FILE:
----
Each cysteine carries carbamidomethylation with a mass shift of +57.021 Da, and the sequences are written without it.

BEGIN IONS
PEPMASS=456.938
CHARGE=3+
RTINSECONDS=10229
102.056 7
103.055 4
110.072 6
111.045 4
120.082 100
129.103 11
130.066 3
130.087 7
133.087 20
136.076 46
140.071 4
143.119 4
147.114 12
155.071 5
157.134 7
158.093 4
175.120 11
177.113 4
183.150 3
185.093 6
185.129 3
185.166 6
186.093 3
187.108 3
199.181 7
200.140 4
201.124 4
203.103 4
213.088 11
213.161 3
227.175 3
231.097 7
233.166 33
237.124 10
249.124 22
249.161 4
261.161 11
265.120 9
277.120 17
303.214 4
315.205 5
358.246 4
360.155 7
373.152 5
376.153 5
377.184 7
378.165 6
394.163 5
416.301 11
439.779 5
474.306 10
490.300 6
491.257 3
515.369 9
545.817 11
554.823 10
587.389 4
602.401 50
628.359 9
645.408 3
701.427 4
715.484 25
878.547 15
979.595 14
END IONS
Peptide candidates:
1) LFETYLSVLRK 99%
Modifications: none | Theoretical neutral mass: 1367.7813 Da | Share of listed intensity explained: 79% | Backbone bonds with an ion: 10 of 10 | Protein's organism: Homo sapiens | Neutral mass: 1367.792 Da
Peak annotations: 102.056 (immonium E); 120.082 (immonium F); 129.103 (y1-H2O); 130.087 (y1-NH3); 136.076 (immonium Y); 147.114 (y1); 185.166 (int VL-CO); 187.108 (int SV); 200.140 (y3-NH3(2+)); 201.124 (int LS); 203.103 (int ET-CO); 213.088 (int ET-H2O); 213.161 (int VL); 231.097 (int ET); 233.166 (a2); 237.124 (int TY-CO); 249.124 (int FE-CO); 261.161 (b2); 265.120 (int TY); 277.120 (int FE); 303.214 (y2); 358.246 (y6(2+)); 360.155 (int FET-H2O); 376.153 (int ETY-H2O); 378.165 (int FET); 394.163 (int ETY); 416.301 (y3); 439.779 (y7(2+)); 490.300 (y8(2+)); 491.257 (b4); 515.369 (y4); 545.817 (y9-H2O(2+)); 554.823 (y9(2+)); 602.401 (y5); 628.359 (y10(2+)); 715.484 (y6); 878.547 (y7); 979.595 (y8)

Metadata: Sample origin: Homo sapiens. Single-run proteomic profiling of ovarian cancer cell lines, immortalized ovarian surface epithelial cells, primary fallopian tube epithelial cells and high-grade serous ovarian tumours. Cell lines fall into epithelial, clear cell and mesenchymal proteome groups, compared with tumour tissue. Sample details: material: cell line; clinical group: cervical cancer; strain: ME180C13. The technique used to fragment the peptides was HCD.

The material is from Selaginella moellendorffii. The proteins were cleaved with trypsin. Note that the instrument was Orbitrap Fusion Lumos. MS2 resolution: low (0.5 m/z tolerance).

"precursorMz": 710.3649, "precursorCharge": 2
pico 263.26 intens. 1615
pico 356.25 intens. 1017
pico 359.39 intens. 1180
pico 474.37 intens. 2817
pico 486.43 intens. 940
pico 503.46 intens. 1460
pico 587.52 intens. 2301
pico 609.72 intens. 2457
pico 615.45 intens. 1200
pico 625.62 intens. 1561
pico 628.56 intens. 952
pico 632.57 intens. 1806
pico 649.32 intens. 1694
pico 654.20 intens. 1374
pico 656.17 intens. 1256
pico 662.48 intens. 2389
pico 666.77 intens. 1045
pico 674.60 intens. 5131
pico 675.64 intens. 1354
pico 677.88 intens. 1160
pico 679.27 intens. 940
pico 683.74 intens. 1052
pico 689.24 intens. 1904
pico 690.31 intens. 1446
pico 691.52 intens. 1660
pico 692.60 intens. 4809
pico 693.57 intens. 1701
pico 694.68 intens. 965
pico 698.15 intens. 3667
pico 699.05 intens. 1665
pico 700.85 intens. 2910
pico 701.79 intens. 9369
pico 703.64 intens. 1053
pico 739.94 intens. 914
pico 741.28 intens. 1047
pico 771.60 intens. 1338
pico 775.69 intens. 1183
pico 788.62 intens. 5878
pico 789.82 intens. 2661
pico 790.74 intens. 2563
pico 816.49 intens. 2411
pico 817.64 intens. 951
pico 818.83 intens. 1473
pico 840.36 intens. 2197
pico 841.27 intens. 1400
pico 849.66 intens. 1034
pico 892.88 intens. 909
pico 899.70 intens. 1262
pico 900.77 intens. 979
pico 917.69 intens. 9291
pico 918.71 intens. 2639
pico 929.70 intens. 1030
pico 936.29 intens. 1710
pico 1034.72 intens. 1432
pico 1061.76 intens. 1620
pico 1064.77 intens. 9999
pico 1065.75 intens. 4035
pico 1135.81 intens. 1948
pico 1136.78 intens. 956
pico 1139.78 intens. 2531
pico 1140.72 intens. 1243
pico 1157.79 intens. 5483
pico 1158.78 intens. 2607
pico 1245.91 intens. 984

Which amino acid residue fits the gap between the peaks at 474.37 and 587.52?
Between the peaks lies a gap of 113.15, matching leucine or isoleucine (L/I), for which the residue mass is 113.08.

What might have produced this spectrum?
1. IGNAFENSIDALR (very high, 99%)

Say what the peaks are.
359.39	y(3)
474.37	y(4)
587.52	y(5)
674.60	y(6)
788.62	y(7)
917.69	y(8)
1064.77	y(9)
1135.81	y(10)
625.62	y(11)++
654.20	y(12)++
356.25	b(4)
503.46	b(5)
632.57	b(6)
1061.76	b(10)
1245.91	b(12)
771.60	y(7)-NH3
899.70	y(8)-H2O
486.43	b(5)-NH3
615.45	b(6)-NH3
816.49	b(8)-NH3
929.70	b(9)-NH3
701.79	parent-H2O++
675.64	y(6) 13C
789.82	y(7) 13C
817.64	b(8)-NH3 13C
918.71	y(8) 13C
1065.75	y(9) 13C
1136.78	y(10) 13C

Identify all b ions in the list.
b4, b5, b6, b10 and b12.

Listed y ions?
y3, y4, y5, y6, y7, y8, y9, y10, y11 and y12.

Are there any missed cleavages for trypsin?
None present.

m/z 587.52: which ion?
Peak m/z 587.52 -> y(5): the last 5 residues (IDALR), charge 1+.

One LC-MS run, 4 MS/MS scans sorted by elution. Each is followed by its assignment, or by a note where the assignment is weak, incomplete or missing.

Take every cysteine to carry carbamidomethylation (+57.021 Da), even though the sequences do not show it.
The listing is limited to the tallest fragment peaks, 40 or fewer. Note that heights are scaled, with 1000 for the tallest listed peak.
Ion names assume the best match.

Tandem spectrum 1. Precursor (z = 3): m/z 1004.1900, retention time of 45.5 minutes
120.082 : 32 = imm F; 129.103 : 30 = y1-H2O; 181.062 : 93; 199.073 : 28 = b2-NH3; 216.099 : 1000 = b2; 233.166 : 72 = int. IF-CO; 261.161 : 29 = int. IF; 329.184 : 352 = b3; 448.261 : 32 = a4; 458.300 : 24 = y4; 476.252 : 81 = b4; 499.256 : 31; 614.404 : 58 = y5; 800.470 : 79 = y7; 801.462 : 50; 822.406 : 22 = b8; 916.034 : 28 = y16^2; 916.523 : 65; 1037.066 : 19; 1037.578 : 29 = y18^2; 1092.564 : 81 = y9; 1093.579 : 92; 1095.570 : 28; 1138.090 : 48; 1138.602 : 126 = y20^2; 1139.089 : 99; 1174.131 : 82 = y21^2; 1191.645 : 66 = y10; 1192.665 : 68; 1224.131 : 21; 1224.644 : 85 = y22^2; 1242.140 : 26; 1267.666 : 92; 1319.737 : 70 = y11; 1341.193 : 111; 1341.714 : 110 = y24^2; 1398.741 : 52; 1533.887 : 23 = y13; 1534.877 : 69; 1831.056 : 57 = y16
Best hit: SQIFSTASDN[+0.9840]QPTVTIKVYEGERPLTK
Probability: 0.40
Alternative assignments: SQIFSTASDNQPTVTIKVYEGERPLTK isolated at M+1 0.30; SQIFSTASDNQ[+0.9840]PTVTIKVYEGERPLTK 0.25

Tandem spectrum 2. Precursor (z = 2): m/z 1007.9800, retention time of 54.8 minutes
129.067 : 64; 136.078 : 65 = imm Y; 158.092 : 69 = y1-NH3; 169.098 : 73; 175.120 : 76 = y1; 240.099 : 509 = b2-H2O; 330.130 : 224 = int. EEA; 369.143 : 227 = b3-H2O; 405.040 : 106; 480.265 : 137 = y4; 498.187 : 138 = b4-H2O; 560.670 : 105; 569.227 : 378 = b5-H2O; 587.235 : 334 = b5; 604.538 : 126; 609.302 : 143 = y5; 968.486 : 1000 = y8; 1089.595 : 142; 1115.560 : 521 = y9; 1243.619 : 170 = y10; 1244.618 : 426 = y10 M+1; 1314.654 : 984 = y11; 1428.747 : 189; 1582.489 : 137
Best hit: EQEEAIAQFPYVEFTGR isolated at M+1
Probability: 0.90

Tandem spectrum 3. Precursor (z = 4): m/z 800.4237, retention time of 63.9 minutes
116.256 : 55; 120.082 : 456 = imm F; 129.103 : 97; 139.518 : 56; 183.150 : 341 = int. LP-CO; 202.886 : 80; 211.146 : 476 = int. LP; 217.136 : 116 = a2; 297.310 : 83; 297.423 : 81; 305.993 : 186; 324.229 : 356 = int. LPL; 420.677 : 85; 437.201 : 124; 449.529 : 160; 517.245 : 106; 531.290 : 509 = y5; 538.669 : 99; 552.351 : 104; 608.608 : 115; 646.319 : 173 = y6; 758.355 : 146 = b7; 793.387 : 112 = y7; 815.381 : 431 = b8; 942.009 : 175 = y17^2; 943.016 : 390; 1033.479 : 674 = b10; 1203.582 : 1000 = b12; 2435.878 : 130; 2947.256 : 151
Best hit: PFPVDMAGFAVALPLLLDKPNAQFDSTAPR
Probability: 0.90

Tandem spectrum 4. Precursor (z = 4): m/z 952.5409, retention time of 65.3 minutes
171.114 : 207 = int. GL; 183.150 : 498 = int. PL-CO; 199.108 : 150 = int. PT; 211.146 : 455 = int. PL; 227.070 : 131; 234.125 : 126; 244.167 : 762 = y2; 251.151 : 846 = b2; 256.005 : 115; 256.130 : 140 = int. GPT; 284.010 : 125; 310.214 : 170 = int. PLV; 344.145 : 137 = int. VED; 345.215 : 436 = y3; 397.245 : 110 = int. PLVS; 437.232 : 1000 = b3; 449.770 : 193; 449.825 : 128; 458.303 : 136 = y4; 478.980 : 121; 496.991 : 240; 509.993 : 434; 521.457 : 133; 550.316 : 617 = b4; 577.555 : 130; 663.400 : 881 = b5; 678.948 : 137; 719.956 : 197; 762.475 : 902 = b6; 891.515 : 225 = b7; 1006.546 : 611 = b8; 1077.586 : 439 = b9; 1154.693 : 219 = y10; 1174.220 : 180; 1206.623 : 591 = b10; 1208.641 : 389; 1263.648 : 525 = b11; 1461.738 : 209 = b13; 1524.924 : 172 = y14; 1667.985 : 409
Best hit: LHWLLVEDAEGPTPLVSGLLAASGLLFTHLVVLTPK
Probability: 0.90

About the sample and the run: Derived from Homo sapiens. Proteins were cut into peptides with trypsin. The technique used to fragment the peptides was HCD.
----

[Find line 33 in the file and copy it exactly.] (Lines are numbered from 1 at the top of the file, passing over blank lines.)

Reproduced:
203.103 4